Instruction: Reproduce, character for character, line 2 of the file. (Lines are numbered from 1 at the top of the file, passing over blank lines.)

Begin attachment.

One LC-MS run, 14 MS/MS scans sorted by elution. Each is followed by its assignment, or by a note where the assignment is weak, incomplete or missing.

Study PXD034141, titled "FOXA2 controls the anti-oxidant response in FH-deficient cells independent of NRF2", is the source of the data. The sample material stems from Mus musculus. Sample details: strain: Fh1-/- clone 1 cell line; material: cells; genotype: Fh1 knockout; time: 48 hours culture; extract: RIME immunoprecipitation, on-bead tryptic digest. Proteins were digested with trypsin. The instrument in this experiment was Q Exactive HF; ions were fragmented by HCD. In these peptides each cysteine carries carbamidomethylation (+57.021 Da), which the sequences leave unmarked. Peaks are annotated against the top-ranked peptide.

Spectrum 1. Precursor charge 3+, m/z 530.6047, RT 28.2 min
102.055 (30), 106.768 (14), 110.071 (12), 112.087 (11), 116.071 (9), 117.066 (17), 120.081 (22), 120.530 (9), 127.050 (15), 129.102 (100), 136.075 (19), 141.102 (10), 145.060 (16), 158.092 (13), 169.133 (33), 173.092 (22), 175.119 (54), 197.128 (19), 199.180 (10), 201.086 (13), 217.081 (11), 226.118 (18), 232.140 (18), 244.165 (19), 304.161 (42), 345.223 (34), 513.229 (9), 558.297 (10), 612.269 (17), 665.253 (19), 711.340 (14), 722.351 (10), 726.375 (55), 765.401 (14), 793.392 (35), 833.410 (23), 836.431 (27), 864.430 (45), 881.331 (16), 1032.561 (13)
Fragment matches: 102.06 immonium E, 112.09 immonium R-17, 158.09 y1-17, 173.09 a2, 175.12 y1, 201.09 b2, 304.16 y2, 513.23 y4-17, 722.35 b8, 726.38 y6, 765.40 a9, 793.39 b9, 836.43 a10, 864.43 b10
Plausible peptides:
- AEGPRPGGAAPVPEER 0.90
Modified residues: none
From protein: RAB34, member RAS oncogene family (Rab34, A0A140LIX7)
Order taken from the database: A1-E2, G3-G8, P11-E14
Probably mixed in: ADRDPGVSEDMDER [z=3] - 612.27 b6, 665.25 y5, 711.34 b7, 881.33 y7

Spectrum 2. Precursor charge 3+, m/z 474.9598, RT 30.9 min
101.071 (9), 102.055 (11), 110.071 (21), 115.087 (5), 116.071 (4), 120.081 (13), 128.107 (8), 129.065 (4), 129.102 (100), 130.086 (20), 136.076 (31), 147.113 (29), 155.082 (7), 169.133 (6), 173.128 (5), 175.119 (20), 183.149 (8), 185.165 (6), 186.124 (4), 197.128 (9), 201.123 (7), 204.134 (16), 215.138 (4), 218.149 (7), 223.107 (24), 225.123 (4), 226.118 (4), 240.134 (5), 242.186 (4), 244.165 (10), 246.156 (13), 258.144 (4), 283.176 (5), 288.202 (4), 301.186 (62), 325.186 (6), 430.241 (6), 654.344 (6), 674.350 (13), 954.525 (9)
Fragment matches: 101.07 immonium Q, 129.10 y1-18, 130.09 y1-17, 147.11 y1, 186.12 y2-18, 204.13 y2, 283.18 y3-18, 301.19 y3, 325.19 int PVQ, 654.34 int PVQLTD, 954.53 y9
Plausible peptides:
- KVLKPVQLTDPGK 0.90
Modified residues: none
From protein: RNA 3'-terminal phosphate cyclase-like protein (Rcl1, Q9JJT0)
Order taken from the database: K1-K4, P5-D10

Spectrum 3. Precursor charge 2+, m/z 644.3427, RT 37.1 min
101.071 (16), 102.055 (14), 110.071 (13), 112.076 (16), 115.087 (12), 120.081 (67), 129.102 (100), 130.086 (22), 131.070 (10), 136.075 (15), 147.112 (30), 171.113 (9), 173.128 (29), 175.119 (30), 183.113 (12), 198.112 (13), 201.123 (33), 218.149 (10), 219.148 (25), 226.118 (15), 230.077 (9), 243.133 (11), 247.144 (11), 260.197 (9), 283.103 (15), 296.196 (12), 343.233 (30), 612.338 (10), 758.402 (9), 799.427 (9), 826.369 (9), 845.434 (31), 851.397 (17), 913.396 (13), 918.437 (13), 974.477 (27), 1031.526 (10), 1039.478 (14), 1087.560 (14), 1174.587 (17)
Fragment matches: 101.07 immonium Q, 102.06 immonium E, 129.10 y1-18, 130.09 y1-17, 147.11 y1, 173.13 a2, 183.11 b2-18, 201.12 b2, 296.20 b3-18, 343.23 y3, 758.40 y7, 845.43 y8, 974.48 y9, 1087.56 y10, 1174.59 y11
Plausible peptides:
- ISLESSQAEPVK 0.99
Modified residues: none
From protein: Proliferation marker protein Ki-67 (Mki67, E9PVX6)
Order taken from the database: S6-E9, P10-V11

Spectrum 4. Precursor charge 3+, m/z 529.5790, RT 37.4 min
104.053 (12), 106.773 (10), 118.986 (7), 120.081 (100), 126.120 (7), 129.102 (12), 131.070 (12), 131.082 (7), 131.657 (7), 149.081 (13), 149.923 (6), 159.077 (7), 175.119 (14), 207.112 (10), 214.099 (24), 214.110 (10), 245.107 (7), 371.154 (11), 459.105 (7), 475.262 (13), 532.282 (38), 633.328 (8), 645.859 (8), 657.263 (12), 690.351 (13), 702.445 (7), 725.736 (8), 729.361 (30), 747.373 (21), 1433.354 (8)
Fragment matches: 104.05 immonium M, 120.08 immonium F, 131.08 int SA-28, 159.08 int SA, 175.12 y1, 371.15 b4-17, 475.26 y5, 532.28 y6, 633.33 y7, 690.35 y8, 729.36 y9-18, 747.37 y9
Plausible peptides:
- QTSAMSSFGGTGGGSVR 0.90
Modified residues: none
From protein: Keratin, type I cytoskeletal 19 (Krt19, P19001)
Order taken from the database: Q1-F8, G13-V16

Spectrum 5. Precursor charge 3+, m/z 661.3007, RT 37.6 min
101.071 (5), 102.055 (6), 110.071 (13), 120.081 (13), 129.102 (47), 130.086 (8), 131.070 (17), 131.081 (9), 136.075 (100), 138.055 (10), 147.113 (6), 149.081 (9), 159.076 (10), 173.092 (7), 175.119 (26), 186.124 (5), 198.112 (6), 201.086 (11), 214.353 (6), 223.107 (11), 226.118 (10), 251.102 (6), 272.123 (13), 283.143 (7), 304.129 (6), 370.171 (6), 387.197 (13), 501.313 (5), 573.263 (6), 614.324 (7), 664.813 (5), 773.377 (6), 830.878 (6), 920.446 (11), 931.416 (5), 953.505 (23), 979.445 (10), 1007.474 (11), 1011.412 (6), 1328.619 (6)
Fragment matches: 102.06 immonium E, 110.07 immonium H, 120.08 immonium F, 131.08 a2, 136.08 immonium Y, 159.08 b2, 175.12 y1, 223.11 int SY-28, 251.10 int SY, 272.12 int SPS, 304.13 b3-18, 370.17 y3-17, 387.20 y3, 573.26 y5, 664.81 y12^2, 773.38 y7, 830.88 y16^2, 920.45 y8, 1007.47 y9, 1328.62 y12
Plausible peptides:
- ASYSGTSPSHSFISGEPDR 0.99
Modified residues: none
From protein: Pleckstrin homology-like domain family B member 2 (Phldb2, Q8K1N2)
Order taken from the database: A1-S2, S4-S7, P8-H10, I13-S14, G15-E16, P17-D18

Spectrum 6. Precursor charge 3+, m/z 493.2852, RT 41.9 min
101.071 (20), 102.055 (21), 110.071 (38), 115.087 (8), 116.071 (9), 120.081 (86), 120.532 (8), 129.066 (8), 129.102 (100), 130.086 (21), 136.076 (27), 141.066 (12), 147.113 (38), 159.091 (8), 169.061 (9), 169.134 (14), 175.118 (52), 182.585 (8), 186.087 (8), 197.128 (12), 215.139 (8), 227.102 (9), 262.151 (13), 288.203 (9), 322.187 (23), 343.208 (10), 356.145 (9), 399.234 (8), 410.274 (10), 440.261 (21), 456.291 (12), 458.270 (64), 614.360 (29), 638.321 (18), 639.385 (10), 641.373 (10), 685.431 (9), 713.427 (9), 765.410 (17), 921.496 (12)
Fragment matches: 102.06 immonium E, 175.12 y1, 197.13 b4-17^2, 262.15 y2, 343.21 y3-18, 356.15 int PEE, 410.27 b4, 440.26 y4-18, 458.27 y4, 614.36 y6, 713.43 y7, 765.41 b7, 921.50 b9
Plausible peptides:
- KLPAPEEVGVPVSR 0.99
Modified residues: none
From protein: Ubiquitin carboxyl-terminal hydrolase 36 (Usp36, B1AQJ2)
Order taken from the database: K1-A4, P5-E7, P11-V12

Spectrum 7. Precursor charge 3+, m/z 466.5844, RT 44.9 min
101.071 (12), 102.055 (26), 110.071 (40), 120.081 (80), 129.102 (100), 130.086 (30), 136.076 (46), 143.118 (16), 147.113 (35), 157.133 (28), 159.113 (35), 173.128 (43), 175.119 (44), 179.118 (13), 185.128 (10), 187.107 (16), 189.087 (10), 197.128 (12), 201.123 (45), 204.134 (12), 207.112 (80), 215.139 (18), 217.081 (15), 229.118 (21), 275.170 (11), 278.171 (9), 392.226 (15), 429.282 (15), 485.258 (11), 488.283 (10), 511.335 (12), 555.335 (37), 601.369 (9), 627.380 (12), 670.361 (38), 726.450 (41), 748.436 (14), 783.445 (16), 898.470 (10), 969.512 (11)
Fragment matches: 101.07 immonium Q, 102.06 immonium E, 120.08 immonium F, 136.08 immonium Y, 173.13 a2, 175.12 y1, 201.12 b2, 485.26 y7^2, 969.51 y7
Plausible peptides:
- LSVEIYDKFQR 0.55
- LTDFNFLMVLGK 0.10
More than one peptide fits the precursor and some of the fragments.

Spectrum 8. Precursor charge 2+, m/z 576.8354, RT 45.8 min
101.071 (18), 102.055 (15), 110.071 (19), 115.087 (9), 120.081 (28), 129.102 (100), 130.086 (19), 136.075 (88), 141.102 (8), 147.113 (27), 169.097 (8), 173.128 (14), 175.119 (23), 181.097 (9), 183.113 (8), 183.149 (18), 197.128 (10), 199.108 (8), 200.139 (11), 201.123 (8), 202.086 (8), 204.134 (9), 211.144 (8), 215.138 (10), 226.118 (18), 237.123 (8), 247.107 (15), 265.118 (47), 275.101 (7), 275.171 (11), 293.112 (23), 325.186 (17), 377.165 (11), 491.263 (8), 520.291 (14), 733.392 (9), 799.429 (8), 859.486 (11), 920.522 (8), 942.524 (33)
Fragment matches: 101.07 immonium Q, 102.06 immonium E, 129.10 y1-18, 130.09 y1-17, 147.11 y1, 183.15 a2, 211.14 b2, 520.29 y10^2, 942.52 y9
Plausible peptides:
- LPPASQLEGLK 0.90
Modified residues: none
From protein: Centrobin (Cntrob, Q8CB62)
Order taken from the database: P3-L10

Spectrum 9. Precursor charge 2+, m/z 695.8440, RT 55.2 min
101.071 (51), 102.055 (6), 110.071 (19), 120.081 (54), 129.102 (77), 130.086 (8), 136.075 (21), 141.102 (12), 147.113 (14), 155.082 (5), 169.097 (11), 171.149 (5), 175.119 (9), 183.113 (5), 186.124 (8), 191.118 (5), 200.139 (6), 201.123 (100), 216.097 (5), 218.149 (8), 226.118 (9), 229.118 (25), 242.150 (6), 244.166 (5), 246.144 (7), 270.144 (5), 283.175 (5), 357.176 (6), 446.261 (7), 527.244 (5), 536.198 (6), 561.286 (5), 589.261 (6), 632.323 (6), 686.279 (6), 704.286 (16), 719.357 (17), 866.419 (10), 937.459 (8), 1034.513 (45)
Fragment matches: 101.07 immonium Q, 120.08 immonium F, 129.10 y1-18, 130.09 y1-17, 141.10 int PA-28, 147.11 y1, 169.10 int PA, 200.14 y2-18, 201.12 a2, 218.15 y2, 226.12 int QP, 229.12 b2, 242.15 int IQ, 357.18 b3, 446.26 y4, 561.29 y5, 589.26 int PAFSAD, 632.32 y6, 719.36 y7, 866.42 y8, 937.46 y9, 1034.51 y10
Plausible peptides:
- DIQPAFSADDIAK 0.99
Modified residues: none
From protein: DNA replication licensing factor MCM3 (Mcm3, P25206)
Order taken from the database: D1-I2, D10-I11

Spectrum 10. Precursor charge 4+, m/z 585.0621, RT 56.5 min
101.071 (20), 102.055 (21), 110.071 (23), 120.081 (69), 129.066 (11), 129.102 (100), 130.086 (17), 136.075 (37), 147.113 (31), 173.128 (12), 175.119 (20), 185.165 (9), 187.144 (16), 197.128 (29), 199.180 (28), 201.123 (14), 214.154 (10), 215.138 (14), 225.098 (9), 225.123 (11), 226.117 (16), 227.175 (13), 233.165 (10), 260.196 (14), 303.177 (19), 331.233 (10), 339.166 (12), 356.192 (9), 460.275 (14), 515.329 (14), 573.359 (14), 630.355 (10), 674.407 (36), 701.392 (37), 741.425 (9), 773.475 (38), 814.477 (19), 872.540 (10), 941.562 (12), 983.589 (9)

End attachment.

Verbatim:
Study PXD034141, titled "FOXA2 controls the anti-oxidant response in FH-deficient cells independent of NRF2", is the source of the data. The sample material stems from Mus musculus. Sample details: strain: Fh1-/- clone 1 cell line; material: cells; genotype: Fh1 knockout; time: 48 hours culture; extract: RIME immunoprecipitation, on-bead tryptic digest. Proteins were digested with trypsin. The instrument in this experiment was Q Exactive HF; ions were fragmented by HCD. In these peptides each cysteine carries carbamidomethylation (+57.021 Da), which the sequences leave unmarked. Peaks are annotated against the top-ranked peptide.